Our London house overlooks a sewer, or what had become one. Fortunately, the notorious watercourse was covered over when Cubitt developed the area, but it explains the curve of the street, in an otherwise rectilinear grid. The sewer still discharged its unsavoury burden into the Thames, however, hence the Great Stink of 1858 when the reek offended Parliamentary noses to the point that they commissioned Bazalgette to construct the sewers.
The problem had not existed in the Georgian period-then, nightsoil-men came to empty the cesspit and sold the contents to market gardeners. As London grew, this exchange became impractical. Refuse was tipped into streams. In the grander areas, it was flushed. The water closet had a lot to answer for. It still does, particularly at a time of drought.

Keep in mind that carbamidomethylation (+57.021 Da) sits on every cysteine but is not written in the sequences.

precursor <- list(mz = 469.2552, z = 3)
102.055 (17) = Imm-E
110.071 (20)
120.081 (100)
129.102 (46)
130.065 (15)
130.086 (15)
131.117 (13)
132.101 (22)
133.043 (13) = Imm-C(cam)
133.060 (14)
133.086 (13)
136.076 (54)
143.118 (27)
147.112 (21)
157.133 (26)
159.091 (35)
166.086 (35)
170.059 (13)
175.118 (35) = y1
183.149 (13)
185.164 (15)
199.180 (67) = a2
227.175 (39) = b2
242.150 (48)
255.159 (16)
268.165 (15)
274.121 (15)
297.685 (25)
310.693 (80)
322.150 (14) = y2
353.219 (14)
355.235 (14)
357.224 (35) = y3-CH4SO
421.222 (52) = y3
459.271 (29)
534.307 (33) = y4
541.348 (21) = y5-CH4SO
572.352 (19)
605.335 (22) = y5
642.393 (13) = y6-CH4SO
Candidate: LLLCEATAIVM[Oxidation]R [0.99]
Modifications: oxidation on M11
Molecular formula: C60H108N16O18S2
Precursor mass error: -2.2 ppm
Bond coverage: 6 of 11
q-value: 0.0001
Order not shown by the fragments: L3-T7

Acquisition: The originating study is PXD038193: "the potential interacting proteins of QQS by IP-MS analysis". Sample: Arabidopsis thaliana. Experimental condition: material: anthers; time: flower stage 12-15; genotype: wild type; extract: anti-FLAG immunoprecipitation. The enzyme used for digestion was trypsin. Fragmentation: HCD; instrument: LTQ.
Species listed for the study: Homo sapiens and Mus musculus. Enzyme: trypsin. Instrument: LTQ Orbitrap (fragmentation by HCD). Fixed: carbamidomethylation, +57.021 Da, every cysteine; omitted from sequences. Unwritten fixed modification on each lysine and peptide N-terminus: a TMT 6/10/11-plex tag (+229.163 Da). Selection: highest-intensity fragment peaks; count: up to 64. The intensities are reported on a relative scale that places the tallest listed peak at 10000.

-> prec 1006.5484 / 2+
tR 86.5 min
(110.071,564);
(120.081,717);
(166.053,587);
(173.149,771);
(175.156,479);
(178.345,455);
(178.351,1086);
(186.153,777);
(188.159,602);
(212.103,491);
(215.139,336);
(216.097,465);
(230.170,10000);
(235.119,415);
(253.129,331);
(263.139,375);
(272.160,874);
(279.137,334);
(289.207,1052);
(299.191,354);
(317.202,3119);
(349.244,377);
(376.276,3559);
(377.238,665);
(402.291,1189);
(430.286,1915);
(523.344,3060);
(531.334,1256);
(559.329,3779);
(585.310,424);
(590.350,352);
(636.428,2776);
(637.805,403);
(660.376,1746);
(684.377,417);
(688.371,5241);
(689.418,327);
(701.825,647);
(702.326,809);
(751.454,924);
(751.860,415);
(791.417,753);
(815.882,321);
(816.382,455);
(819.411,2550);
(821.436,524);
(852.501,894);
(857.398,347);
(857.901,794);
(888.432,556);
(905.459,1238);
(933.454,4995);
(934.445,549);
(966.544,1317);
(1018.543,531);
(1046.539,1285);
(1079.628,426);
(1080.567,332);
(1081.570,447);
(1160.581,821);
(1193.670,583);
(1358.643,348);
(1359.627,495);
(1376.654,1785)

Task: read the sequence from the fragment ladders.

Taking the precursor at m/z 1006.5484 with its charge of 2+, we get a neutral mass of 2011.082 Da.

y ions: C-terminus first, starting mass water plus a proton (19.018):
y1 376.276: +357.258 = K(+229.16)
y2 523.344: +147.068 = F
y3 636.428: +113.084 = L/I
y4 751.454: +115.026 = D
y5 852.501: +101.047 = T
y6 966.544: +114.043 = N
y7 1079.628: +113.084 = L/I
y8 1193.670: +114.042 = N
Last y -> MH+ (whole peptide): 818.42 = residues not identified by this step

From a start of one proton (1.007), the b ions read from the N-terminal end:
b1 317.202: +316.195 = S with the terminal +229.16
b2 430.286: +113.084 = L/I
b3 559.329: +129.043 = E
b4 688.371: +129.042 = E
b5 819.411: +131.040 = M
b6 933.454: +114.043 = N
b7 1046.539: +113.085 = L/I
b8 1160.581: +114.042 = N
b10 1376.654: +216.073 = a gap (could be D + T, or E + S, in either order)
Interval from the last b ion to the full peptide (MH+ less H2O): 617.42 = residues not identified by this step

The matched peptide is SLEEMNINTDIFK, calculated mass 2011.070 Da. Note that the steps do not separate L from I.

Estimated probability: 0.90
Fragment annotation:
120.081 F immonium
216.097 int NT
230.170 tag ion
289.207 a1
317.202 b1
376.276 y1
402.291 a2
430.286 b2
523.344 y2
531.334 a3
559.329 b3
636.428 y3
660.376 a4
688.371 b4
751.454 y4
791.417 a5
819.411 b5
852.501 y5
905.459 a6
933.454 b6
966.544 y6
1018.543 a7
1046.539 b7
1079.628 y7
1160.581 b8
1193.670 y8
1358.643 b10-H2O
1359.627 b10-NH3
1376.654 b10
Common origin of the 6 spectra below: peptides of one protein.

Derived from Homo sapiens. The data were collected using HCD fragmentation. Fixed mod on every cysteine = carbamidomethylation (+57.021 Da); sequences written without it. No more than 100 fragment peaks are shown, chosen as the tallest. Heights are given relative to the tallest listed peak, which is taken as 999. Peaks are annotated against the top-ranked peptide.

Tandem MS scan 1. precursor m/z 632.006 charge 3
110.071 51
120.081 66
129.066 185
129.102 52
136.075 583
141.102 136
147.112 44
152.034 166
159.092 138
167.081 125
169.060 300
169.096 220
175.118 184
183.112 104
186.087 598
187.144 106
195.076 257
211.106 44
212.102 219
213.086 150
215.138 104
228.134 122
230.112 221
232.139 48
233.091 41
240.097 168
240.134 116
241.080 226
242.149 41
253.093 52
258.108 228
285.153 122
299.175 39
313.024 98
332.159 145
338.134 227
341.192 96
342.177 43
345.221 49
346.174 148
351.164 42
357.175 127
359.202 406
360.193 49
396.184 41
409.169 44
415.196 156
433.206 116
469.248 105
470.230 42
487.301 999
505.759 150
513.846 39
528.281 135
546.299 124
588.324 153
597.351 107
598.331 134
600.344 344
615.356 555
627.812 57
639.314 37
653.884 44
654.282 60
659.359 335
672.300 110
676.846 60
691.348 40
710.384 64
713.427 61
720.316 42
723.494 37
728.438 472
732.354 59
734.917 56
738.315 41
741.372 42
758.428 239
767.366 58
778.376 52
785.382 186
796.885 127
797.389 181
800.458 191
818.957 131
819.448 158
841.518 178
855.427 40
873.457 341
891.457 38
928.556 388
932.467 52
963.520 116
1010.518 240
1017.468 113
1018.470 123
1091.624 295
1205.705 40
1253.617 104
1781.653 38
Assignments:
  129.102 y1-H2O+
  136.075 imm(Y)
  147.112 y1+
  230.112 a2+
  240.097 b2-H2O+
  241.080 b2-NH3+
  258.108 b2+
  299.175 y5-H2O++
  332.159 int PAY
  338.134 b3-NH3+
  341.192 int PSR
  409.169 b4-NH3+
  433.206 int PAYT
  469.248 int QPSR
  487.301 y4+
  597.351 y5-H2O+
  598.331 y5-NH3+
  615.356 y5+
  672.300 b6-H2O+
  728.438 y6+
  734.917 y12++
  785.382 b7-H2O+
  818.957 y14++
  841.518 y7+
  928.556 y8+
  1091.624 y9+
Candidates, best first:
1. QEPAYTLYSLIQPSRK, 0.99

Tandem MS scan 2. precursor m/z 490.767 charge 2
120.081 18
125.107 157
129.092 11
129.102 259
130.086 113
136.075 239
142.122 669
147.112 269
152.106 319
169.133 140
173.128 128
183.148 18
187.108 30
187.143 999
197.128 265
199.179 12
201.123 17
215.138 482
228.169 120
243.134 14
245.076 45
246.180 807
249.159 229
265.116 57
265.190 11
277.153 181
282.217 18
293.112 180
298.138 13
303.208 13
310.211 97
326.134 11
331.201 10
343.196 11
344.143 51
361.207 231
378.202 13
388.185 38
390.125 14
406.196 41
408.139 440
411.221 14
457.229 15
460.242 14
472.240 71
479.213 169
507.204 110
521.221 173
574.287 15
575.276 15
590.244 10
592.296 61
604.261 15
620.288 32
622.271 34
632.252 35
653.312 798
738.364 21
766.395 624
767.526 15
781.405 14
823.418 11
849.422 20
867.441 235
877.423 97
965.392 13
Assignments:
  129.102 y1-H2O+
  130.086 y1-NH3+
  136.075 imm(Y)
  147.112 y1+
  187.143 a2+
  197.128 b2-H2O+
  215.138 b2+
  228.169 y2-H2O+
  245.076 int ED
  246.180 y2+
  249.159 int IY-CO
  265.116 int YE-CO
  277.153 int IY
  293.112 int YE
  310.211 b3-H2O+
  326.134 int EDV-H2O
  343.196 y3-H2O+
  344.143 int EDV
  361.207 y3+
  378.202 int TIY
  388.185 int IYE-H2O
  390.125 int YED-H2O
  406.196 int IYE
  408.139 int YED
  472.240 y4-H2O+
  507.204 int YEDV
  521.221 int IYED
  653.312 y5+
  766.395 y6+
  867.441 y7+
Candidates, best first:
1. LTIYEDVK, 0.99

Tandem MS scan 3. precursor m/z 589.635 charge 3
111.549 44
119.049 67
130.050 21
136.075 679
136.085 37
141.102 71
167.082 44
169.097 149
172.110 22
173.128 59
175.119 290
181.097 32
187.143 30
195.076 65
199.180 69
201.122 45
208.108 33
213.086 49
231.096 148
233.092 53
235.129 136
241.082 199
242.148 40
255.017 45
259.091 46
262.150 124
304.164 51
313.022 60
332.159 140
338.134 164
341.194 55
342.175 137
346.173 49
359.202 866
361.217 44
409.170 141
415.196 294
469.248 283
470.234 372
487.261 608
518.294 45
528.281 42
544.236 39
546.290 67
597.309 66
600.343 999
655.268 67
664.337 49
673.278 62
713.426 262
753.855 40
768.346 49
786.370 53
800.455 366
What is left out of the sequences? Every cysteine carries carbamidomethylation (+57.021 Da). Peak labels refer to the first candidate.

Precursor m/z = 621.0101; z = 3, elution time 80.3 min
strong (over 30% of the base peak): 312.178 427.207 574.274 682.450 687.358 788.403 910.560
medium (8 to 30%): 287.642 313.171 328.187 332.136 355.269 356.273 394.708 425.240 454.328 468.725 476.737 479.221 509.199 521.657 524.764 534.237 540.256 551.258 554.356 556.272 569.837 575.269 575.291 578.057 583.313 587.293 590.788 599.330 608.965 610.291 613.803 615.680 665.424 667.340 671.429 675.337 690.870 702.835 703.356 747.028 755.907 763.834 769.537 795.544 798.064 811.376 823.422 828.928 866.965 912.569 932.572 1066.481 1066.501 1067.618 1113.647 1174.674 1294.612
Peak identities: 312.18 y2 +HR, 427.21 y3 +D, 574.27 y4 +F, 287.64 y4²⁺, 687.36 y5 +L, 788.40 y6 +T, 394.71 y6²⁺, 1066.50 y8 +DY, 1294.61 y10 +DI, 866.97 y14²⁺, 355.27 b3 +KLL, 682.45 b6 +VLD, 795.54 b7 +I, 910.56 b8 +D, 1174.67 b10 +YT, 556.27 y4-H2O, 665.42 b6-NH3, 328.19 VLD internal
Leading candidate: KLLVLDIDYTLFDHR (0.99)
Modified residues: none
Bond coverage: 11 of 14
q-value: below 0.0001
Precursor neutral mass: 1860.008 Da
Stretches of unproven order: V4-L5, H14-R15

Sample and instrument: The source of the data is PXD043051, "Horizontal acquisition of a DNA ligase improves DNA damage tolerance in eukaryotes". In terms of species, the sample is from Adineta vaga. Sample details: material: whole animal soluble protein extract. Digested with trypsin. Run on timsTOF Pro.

And not just in this country. Emerging nations, anxious to adopt western patterns of life, are flushing their futures away. Hygiene is not the only call on precious water-supermarket vegetables, grown in hot countries, are another-but must be the least necessary. It is perfectly feasible to compost human waste: Alderman Mechi, the Victorian High Farmer, campaigned on this very point, believing Londoners were neglecting a valuable resource. Will this feature as an issue in the mayoral election? Of course not, but perhaps it should.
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